16.   It was during this time that I started to think more about where my life was heading, whether I had failed completely, if there was any chance of being able to do something again, and the burden I was becoming to those around me. I started asking myself these questions every day, especially during the night, and would often come to the conclusion that I was a failure and a burden, and that those around me would be better off without me around.

17.   The longer this went on, the more serious I got about thinking about suicide and considered how I would actually do it. I did not go through with any of my thoughts, something I attribute to the reassurance by some of those close around me – including my mother, sister, and friends – but these thoughts did not go away.

18.   I started to escape more from reality by concentrating on writing short stories, attempting writing a novel, all of which took place in a completely fictional location or in a historical setting. In some of the characters I was able to address some of the issues I was facing, or imagine some of the qualities I would have loved to possess.

Getting Better

19.   Things started to change for me when my sister suggested that I consider applying to go to university, using some of the knowledge I had gained during researching for my creative endeavours. Although I didn’t expect anything to come out of it, I reached out to a nearby university and had a discussion with a lecturer there.

20.   Later that year I formally applied to university and was successful. Over the next three years, I gained my BA, but then the recession hit and I couldn’t find work when I left. This hit the confidence I had developed over the years in university, but I got involved with local politics due to a developing interest in some of the issues that I had experienced.

21.   My mother then suggested that I go back to university to undertake postgraduate study, which she would fund. I decided to do this, and a year later I received my MA and was volunteering in the community. This gave me opportunities to frequently speak to people, do something I had an interest in, feel as though I was contributing, and that I wasn’t useless or pathetic.

22.   This volunteering work also helped me get some direction in my life overall, and I decided that I wanted to seek election to public office – which I achieved in 2012. During my time in office I spoke and wrote publicly about my battles with depression, feeling safe to do so due to others being open about the challenges they had faced. I hoped that by speaking about these things (as a relatively young man in a high profile position), I could help encourage others to speak about what they’re going through as well. In fact, for several days after the article was published I had individuals speaking to me on the bus, in work, and even in a few shops about it.

23.    Although I would later lose out narrowly in the 2017 elections, I managed to find work again within a few months and am also working with my partner to develop a project based on our mutual interests. At times, I did once again have some dark thoughts at times – with the main triggers being; when my bank balance was low and bills were due, something broke unexpectedly in the house, or after receiving several job rejection letters. These wouldn’t last long and are easier to cope with.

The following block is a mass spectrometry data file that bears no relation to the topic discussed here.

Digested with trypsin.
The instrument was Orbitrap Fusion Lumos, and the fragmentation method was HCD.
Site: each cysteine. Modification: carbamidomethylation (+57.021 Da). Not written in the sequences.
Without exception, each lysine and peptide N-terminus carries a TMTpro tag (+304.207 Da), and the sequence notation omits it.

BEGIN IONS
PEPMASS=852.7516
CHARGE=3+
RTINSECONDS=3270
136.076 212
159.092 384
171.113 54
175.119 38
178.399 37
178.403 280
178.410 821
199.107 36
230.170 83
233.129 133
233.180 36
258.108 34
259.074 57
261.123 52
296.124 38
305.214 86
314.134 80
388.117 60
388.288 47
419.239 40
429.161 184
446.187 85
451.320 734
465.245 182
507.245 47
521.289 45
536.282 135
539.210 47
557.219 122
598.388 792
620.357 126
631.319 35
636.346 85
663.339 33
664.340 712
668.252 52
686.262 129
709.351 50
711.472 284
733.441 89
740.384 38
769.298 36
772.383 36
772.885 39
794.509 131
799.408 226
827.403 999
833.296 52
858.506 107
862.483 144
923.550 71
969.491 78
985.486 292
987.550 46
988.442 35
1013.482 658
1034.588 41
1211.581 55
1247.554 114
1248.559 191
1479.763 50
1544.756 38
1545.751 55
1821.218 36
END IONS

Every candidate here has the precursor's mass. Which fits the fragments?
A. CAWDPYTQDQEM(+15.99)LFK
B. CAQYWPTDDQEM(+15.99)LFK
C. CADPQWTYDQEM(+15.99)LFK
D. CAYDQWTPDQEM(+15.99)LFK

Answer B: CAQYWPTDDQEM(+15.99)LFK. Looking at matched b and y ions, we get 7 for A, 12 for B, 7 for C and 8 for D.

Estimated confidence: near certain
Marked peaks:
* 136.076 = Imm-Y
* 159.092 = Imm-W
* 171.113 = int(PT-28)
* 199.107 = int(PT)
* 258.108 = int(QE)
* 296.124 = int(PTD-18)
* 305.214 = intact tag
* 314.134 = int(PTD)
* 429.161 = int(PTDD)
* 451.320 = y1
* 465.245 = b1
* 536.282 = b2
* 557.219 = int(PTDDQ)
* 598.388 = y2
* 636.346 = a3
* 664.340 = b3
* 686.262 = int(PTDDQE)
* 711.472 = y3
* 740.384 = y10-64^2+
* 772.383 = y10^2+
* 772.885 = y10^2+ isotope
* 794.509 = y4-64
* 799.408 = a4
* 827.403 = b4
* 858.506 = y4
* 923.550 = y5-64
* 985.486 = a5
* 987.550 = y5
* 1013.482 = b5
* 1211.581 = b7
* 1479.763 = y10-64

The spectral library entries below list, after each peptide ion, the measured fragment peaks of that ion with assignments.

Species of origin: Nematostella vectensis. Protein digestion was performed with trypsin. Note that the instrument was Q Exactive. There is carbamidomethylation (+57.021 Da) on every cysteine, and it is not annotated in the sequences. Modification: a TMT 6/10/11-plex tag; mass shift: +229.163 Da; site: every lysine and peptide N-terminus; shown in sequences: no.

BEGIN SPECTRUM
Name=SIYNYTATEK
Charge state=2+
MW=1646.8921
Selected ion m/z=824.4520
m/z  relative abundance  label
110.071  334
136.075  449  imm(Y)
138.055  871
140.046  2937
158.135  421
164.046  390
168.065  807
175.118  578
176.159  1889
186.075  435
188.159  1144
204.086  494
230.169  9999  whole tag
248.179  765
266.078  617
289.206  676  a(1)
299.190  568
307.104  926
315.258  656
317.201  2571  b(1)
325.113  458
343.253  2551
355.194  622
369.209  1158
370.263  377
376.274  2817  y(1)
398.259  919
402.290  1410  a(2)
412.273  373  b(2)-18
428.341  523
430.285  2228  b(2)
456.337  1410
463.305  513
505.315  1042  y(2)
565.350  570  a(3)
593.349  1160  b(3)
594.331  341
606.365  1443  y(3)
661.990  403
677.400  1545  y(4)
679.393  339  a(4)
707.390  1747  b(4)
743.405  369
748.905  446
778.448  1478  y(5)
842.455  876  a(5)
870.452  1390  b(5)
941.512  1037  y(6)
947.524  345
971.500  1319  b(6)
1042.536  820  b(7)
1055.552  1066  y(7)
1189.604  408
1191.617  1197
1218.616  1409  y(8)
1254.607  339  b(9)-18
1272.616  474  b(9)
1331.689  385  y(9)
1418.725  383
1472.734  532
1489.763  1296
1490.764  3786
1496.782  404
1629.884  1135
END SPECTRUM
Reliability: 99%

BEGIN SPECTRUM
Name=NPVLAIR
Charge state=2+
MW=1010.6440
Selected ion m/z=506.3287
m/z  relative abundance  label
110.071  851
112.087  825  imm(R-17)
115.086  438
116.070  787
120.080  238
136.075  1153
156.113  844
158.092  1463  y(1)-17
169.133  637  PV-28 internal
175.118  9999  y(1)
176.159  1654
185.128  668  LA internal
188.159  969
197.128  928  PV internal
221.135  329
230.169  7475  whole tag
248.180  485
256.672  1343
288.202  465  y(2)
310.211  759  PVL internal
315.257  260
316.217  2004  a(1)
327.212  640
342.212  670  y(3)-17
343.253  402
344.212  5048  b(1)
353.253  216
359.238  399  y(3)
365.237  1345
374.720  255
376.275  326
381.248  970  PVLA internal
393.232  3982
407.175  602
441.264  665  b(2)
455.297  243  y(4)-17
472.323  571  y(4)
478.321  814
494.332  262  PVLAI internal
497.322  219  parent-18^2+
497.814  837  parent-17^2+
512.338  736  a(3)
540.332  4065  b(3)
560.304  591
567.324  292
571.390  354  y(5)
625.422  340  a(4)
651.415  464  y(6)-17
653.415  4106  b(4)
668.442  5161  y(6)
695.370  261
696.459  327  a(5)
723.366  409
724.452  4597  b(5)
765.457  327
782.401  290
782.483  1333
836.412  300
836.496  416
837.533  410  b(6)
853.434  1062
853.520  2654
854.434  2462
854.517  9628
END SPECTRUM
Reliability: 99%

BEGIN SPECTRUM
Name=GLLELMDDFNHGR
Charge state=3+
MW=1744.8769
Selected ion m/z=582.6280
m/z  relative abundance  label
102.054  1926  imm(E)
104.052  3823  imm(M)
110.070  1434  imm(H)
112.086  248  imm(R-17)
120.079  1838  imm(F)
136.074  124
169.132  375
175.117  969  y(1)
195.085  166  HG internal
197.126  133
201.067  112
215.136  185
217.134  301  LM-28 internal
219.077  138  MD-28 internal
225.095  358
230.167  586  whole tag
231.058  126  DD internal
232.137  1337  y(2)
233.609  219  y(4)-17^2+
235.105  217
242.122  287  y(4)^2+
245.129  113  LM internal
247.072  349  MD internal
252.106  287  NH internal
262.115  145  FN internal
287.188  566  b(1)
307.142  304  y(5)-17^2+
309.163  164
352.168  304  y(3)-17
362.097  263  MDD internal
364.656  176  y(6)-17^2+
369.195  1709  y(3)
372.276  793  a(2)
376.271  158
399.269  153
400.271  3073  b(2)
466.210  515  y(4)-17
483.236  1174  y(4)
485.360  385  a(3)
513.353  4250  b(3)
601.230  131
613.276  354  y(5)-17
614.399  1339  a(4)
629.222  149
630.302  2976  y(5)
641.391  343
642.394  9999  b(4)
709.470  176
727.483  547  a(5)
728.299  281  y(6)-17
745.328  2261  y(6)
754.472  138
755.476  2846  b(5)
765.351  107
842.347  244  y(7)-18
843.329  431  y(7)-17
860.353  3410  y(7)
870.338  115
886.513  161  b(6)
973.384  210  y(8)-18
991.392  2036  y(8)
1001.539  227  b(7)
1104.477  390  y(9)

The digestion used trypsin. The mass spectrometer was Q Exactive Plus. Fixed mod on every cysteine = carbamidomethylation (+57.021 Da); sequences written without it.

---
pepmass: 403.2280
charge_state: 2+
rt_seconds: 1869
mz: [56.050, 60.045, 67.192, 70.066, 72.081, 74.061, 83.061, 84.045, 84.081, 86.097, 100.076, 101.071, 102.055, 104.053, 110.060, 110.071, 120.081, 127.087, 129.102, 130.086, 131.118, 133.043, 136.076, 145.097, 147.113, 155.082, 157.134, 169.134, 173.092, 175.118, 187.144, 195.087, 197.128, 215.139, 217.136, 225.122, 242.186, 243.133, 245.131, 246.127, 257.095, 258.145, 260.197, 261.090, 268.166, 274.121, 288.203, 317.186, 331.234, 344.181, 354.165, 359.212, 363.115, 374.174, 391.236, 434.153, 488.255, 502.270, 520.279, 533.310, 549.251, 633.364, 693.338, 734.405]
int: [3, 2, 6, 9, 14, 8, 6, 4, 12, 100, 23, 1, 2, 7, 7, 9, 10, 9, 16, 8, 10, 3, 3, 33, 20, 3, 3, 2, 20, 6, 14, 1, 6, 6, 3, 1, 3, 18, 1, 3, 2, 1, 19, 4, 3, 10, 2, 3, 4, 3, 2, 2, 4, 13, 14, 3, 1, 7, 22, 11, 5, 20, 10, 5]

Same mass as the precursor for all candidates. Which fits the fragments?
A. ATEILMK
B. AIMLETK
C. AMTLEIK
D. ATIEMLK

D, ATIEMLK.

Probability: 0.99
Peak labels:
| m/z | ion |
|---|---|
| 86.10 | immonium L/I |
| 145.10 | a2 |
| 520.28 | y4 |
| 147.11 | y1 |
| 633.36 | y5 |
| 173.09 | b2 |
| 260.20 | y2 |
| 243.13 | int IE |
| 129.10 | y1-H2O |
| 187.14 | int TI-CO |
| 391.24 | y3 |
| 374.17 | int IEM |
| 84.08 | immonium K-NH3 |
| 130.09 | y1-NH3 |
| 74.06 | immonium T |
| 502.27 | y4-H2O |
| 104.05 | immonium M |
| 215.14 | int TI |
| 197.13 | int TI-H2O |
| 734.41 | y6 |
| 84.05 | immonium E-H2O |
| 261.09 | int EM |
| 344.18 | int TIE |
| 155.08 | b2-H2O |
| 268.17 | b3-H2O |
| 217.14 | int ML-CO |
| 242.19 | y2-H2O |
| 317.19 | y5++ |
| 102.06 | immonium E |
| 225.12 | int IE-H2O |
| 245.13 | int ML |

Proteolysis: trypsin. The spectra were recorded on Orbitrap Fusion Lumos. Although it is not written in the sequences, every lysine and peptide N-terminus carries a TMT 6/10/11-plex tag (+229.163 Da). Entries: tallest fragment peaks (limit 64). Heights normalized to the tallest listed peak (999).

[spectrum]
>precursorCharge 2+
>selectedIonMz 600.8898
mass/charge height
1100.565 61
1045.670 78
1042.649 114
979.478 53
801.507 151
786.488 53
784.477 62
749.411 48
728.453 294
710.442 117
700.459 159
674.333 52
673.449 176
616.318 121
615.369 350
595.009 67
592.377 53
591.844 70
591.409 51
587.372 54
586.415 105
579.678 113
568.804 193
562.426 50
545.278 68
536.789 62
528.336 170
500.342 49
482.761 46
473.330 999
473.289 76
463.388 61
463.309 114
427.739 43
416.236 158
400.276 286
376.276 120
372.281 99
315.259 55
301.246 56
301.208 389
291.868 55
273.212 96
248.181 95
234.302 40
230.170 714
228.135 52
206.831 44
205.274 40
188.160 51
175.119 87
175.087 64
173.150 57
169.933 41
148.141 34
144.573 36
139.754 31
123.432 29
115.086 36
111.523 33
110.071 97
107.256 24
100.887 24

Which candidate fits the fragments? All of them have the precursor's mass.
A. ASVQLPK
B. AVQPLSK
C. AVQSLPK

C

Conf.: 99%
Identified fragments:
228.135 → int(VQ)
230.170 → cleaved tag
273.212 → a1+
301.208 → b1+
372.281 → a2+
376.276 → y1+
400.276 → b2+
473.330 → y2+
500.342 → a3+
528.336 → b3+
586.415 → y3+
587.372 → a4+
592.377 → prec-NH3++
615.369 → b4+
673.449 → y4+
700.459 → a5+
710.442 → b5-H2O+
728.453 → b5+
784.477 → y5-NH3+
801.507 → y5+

24.   Getting into a serious relationship, after various failed relationships or associations, has also helped considerably – especially as she challenged me to face some of my problems and helped me become a healthier person overall. We are now expecting our first child, so there’s plenty to be positive about, look forward to, and be proud about.


25.   Writing all of this has been easier than I thought it would, but is only a rough outline of my experiences and not the full extent of everything that contributed to my depression, suicidal thoughts, and recovery.

26.   However I feel that there was a clear pattern emerging long before I had suicidal thoughts, one that – in my opinion – shows that while early identification and engagement is crucial, not everyone is going to feel confident enough to seek professional or semi-professional help. Creating a culture where people feel at ease talking about concerns or pressures is vital.

27.   Throughout, family, friends and most recently my partner, have all played an enormous role in keeping me positive and giving me something to live for. Even though I have felt like a burden to them, just knowing how my death could affect them pulled me back from the brink several times.

28.   Unemployment and the grinding sense of failure is deadly, especially for men who are still believe they are expected to be providers or  that success is linked heavily with attraction. Working or otherwise contributing through volunteering was very helpful in my case, although bad employment (insecure, unappreciated, low valued) can be almost as bad as unemployment.

29.   I have no knowledge of support in place for those suffering from depression and having suicidal thoughts, but I think that if someone does take the step in actually reaching out for them – they need it to be appropriate, considerate, and delivered in a timely manner. Attention also needs to take into account the wider network of support that can exist within the community and how community development (through social capital building) can help to improve community mental health while reducing demand on more formal structures.

30.   I think that building more opportunities to volunteer in communities, more community based activities and participatory organisations, as well as opening up the public sector to increased volunteerism (carefully managed so that public bodies don’t see volunteers as a cheaper alternative to properly employed staff) would be helpful.

31.   If there is anything that you want to ask me about in connection with any of the above, please feel free to do so.